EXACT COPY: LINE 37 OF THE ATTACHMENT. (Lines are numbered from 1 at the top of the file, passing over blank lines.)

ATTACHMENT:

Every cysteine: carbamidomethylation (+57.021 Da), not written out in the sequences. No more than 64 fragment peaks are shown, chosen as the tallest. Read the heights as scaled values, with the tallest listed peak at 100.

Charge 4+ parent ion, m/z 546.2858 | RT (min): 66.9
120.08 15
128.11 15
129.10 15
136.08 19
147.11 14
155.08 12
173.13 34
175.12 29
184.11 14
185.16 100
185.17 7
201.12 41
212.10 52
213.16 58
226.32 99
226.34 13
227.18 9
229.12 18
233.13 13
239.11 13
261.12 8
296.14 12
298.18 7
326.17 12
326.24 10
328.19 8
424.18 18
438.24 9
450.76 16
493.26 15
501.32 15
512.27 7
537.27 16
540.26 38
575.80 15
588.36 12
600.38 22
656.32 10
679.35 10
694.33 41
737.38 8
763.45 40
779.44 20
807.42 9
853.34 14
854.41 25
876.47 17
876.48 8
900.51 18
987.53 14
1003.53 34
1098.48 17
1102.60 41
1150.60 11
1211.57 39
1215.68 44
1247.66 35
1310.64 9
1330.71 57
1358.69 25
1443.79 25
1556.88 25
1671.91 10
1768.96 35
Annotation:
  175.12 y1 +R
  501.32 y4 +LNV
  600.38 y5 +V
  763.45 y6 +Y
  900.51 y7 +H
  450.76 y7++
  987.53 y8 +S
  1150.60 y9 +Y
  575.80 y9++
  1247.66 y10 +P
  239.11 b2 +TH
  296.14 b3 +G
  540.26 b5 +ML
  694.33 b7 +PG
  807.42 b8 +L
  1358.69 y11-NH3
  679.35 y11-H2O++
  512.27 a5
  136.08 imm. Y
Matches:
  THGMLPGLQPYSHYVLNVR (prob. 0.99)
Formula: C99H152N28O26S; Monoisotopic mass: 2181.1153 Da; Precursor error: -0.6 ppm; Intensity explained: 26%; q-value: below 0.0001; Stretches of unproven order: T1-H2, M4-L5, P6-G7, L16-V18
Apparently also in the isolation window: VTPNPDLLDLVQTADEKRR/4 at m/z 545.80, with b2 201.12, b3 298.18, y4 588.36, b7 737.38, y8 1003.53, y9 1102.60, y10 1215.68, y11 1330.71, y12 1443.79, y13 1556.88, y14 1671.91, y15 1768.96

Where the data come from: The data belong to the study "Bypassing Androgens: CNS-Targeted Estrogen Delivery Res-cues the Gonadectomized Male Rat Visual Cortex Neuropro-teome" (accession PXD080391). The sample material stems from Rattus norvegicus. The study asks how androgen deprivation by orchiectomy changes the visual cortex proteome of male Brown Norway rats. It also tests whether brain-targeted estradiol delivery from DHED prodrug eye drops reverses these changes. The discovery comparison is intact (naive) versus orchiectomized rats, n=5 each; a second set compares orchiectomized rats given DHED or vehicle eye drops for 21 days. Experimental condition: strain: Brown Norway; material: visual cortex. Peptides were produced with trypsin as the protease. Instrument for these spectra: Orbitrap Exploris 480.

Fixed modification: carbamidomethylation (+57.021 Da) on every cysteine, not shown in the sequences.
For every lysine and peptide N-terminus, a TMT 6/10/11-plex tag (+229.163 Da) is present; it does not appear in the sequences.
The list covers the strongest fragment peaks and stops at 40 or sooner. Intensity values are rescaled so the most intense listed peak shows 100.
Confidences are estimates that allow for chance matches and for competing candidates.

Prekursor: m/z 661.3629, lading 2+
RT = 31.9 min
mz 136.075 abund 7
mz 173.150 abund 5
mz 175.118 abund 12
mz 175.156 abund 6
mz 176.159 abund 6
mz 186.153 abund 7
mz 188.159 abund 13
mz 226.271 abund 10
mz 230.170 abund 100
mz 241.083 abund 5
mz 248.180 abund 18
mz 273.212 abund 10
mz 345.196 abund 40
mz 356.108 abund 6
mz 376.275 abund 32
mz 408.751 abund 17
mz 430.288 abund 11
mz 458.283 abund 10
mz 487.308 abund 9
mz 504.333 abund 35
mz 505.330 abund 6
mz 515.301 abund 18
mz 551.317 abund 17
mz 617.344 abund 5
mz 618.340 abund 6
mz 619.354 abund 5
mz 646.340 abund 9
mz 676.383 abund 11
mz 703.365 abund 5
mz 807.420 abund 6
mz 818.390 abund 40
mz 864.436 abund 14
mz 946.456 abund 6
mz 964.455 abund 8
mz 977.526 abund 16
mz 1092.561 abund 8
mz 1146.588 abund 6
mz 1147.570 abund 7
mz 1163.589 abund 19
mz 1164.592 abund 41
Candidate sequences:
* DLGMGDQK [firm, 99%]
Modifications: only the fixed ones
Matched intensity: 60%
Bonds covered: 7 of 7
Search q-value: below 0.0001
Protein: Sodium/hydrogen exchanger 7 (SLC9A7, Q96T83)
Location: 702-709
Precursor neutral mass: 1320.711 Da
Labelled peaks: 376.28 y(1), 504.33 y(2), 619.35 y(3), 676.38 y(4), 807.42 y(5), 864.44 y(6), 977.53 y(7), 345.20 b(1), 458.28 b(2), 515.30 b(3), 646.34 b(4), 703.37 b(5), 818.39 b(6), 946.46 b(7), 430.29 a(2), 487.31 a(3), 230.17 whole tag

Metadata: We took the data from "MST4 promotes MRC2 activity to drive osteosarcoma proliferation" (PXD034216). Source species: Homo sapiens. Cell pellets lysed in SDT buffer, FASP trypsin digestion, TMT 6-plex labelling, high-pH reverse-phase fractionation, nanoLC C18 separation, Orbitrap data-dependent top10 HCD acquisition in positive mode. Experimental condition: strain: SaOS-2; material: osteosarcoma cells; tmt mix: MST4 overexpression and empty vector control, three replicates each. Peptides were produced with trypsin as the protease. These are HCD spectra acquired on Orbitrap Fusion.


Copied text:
575.80 15